Promoters and partygoers urged to practice responsibility during fete season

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Word from Information Minister, Melford Nicholas, is that many of the events in the upcoming fete season are already sold out, meaning they are likely to be packed with patrons. He urged everyone to get vaccinated before going out to party.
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By Orville Williams

[email protected]

The promoters of fetes and the thousands of partygoers expected to attend them during this upcoming fete season are being urged to practice responsibility by getting vaccinated for Covid-19 and encouraging others to do the same.

This will be the first fete season in the twin-island state in three years, after the Covid-19 pandemic rendered both the 2020 and 2021 editions impossible, and thousands of visitors are anticipated to travel to the island to join residents in the revelry.

After several stop-start attempts – due to the sustained threat of the pandemic – to revive the fete industry, the promoters will certainly be rubbing their palms at the opportunity to finally recoup some of the losses they would have faced during the industry lockdown.

In fact, 87 fetes have been approved since the lifting of the Covid-19 restrictions.

But while understanding their situation., Nicholas says everyone needs to play a part in preventing any unwanted spread of the virus that could threaten the season.

“Both myself and the minister with responsibility for cultural events have discussed it on a private level and we did discuss it again in Cabinet. We are asking the fete promoters to become more involved in the whole idea of promoting and assisting in the promotion of more persons becoming vaccinated or even to get their booster shots [before] going into environments like that.

“We have noticed that, in the fete environment, most of them – in fact, [practically] all of them that have been advertised – have been sold out, so it means that, not only is there some return to economic buoyancy, but the young and the ‘young at heart’ flock to these events with a relative degree of abandonment, because in that environment [they don’t] wear masks,” Nicholas explained.

Though the country’s current infection rate remains significantly lower than during the height of the pandemic and during the post-yuletide spikes, the possibility of new variants emerging continues to hang over the population like a dark cloud.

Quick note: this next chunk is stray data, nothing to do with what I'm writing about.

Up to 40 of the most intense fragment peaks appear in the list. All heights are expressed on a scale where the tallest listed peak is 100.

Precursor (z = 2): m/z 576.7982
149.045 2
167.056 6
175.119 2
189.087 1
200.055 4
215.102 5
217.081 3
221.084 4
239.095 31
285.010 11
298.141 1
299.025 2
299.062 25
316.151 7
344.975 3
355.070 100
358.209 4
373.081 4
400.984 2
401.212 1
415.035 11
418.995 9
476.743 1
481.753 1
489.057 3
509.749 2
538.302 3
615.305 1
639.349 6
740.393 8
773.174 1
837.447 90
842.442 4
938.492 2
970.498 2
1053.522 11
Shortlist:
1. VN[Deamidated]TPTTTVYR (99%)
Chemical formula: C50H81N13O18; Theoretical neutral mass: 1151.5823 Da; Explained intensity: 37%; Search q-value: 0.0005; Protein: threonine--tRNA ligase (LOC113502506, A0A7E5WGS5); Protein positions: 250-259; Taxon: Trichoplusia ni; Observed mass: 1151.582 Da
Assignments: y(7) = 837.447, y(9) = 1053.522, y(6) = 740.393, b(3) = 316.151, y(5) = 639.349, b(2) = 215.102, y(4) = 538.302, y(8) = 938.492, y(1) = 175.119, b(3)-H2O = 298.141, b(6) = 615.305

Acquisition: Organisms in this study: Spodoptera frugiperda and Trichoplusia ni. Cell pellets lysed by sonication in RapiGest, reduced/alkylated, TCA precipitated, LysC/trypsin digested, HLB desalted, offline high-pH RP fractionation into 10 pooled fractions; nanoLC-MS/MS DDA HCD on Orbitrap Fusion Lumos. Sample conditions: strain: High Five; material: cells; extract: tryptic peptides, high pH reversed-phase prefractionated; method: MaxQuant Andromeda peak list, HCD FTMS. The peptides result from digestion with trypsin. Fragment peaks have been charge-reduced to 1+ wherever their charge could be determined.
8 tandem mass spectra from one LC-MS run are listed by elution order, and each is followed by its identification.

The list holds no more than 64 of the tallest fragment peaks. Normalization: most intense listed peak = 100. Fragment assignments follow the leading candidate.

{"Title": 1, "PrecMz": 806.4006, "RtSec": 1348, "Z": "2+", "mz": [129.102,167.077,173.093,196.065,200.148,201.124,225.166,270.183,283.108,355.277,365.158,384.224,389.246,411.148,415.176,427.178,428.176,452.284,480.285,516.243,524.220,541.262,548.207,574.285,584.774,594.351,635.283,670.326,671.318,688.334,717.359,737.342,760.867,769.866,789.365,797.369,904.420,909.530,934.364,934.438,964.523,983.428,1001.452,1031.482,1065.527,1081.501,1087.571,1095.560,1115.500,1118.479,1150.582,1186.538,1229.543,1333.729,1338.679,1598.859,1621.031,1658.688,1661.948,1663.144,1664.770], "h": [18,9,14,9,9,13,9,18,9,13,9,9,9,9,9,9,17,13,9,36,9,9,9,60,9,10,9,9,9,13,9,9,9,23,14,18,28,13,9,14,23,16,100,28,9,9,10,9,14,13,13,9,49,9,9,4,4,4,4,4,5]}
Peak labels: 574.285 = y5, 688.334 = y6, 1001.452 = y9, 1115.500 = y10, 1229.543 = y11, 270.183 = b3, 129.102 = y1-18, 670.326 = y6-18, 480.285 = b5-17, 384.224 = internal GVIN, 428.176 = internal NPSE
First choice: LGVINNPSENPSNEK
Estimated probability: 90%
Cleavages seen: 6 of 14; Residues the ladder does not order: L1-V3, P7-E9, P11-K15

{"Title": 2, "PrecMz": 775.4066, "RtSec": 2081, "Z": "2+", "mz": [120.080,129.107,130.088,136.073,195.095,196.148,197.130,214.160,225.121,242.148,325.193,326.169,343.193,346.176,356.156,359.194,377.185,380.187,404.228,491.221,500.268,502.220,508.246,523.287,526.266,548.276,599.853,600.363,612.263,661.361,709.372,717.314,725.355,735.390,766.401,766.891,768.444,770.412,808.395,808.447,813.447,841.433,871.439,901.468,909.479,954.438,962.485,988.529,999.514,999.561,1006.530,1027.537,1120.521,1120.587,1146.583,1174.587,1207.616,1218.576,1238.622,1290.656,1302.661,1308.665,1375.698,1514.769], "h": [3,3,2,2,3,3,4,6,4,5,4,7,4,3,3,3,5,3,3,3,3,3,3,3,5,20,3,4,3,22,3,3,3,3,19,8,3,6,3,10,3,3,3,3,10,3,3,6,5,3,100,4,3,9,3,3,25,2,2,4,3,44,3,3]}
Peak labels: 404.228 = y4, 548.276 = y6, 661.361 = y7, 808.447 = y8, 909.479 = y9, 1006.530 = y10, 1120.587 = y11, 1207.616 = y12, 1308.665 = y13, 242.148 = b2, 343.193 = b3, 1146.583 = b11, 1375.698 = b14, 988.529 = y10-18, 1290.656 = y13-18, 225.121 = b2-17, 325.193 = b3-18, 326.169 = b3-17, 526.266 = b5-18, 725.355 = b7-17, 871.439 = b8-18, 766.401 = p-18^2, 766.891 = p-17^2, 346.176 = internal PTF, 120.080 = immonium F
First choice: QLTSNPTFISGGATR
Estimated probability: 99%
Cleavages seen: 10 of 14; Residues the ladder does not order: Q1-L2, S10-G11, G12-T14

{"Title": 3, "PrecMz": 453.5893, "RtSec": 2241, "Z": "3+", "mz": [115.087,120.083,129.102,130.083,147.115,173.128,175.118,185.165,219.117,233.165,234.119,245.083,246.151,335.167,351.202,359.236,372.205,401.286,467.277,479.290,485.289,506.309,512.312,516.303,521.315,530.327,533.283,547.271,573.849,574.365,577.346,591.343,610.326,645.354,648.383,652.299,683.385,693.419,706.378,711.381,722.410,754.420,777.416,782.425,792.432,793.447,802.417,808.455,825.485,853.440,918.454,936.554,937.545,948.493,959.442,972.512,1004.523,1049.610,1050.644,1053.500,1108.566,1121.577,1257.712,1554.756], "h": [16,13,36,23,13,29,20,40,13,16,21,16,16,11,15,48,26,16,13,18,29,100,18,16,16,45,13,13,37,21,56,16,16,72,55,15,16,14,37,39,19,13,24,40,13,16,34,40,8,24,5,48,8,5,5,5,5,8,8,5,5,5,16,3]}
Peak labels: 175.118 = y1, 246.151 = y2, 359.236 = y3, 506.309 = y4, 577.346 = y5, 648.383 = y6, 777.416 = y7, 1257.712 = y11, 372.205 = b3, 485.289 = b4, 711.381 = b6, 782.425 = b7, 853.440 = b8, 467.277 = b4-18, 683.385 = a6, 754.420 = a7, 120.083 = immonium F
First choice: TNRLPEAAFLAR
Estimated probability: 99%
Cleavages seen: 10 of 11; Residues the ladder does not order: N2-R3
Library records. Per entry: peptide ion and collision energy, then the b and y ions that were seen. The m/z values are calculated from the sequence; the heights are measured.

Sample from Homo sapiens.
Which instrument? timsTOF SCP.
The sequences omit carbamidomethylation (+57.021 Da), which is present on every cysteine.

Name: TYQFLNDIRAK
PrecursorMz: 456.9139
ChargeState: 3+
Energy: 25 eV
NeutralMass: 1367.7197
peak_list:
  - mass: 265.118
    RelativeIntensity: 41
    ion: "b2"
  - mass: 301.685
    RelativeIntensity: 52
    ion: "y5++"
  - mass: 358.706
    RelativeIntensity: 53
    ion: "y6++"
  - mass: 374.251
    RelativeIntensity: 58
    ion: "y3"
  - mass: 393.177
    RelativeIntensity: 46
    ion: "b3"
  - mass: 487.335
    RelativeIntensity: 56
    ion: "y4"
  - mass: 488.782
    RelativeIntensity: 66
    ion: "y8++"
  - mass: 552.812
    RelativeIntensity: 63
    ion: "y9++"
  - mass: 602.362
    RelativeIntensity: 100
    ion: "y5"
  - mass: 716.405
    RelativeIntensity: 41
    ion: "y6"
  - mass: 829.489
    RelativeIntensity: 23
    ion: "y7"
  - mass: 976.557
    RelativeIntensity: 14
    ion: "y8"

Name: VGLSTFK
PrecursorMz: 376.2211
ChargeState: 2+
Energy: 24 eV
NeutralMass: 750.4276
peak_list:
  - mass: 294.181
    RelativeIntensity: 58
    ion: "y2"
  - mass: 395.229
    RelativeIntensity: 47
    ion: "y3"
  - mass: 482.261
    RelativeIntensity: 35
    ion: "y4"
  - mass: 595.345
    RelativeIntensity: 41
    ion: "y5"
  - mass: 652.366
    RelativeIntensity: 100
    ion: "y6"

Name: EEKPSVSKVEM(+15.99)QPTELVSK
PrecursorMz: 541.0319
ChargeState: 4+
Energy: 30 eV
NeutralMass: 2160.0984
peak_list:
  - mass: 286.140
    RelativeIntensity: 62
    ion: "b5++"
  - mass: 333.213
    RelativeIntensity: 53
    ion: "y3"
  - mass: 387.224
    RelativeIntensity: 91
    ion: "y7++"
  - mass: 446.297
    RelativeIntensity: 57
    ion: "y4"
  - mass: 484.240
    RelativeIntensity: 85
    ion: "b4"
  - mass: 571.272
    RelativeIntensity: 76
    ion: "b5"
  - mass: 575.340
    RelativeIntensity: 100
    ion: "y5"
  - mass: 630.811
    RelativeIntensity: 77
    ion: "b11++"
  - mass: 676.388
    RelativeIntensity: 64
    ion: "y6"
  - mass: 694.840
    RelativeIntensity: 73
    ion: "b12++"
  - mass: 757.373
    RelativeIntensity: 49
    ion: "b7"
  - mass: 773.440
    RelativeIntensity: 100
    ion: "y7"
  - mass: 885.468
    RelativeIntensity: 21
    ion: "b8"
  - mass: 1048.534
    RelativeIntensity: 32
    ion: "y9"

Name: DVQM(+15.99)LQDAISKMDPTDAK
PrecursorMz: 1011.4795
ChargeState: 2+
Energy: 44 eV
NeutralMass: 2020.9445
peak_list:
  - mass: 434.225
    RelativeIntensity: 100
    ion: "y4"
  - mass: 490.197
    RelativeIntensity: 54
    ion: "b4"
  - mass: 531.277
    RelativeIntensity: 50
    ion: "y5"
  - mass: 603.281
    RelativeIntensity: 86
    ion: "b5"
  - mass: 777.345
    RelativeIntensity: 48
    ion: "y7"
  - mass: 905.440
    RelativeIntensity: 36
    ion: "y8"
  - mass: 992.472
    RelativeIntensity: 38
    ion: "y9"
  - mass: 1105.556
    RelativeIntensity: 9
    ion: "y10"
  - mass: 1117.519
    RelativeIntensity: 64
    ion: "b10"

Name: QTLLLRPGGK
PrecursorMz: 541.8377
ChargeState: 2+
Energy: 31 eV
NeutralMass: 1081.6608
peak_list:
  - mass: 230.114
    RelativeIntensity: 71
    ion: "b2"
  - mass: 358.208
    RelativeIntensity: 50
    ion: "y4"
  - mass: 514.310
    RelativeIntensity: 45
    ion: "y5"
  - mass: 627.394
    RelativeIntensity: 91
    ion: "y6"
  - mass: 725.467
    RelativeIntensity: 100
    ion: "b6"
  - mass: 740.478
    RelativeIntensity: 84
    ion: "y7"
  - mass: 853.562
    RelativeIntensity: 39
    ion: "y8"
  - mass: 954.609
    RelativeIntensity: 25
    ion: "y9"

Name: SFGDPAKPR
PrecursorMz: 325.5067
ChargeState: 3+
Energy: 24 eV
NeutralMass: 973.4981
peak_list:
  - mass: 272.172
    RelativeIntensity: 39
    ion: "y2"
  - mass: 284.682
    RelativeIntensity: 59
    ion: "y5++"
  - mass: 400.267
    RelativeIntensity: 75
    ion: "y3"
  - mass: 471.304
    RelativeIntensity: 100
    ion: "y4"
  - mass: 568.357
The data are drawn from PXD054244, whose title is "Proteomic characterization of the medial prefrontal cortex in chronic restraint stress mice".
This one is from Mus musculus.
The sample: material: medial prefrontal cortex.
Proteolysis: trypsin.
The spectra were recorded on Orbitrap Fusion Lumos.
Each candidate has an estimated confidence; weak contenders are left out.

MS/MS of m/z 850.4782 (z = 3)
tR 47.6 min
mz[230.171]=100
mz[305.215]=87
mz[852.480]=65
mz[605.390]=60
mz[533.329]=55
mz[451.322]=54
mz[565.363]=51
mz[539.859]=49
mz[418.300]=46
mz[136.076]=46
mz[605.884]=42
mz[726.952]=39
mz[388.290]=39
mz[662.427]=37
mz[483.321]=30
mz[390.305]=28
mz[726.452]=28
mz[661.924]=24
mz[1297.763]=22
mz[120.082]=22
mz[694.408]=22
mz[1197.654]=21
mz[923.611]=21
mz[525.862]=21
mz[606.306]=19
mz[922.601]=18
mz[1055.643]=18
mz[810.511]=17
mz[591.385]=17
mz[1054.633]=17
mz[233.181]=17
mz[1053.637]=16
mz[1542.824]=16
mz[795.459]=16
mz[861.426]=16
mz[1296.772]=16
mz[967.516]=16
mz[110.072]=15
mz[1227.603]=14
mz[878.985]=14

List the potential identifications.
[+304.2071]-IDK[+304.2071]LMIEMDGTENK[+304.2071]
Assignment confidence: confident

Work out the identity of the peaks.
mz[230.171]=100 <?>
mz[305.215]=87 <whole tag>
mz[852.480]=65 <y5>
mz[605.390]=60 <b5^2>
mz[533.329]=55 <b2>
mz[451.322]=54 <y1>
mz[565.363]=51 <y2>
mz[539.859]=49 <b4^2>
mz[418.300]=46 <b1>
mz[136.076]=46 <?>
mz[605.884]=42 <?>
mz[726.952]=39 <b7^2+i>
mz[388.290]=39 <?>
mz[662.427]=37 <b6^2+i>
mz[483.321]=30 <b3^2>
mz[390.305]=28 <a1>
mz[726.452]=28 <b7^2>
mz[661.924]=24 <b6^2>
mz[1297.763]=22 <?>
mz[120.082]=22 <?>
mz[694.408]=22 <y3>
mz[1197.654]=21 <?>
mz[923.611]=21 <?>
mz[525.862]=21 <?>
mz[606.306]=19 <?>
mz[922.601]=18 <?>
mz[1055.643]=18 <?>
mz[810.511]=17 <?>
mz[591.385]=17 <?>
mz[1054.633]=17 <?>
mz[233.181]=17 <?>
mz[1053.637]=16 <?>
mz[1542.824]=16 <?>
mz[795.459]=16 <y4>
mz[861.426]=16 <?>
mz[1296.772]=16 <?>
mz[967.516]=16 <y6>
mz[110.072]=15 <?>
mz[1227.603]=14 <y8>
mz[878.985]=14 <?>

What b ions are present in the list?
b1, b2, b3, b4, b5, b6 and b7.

So, too, the threat of the Omicron subvariants that having been driving an infection surge in countries like the US.

Despite these threats, the government says the situation with respect to hospitalizations is reason to be optimistic.

“We are mindful that those possibilities exist … the Minister of Health would have reiterated that we have seen a definite, appreciable increase in the number of infections, but the number that we have been watching closely is the number of hospitalisations.

“And not just the number of hospitalisations, but whether or not those persons who are presented who need hospitalisation are showing any severe symptoms that will require them to be intubated.

“That is seemingly not the case and that is the upshot of the very good vaccination numbers that we have shown, but we are still mindful, especially to the young persons who are going to be involved in the upcoming fete season”, he said.

The Health Minister has attributed this current, relatively modest spike in Covid infections to the recently-held public Labour Day celebrations. 

“In our mind, it would be foolhardy if persons who are not vaccinated and have no level of protection are jumping, helter-skelter in this particular environment. It will only spell disaster if there is another variant that would become prevalent, and then of course would leave these persons vulnerable to that kind of infection.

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